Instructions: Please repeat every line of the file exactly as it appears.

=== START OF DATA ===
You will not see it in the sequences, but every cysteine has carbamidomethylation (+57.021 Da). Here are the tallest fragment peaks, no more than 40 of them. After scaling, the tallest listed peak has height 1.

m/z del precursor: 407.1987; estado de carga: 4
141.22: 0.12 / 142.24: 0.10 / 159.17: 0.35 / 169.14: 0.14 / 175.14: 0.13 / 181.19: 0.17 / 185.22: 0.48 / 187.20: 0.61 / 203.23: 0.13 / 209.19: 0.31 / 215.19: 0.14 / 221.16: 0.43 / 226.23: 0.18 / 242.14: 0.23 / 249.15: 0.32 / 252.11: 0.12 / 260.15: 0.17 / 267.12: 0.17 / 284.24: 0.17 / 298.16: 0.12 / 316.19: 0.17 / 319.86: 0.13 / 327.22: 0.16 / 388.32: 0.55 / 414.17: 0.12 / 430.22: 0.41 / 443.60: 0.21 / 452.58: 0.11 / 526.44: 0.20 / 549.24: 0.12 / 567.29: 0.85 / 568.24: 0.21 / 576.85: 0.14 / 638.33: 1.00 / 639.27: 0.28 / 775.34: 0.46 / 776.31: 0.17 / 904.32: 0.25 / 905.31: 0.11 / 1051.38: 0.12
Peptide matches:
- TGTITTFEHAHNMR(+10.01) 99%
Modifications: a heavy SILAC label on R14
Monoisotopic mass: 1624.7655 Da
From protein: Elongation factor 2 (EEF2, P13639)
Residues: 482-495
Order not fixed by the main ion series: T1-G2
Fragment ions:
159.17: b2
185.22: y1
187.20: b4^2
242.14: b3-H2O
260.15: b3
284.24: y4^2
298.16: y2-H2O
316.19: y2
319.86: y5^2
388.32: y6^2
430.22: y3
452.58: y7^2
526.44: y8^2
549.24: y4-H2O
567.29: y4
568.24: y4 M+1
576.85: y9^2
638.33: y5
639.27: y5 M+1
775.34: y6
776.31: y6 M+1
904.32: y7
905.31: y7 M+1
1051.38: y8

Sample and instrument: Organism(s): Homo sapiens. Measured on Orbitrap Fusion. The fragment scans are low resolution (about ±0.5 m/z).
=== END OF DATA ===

You will not see it in the sequences, but every cysteine has carbamidomethylation (+57.021 Da). Here are the tallest fragment peaks, no more than 40 of them. After scaling, the tallest listed peak has height 1.

m/z del precursor: 407.1987; estado de carga: 4
141.22: 0.12 / 142.24: 0.10 / 159.17: 0.35 / 169.14: 0.14 / 175.14: 0.13 / 181.19: 0.17 / 185.22: 0.48 / 187.20: 0.61 / 203.23: 0.13 / 209.19: 0.31 / 215.19: 0.14 / 221.16: 0.43 / 226.23: 0.18 / 242.14: 0.23 / 249.15: 0.32 / 252.11: 0.12 / 260.15: 0.17 / 267.12: 0.17 / 284.24: 0.17 / 298.16: 0.12 / 316.19: 0.17 / 319.86: 0.13 / 327.22: 0.16 / 388.32: 0.55 / 414.17: 0.12 / 430.22: 0.41 / 443.60: 0.21 / 452.58: 0.11 / 526.44: 0.20 / 549.24: 0.12 / 567.29: 0.85 / 568.24: 0.21 / 576.85: 0.14 / 638.33: 1.00 / 639.27: 0.28 / 775.34: 0.46 / 776.31: 0.17 / 904.32: 0.25 / 905.31: 0.11 / 1051.38: 0.12
Peptide matches:
- TGTITTFEHAHNMR(+10.01) 99%
Modifications: a heavy SILAC label on R14
Monoisotopic mass: 1624.7655 Da
From protein: Elongation factor 2 (EEF2, P13639)
Residues: 482-495
Order not fixed by the main ion series: T1-G2
Fragment ions:
159.17: b2
185.22: y1
187.20: b4^2
242.14: b3-H2O
260.15: b3
284.24: y4^2
298.16: y2-H2O
316.19: y2
319.86: y5^2
388.32: y6^2
430.22: y3
452.58: y7^2
526.44: y8^2
549.24: y4-H2O
567.29: y4
568.24: y4 M+1
576.85: y9^2
638.33: y5
639.27: y5 M+1
775.34: y6
776.31: y6 M+1
904.32: y7
905.31: y7 M+1
1051.38: y8

Sample and instrument: Organism(s): Homo sapiens. Measured on Orbitrap Fusion. The fragment scans are low resolution (about ±0.5 m/z).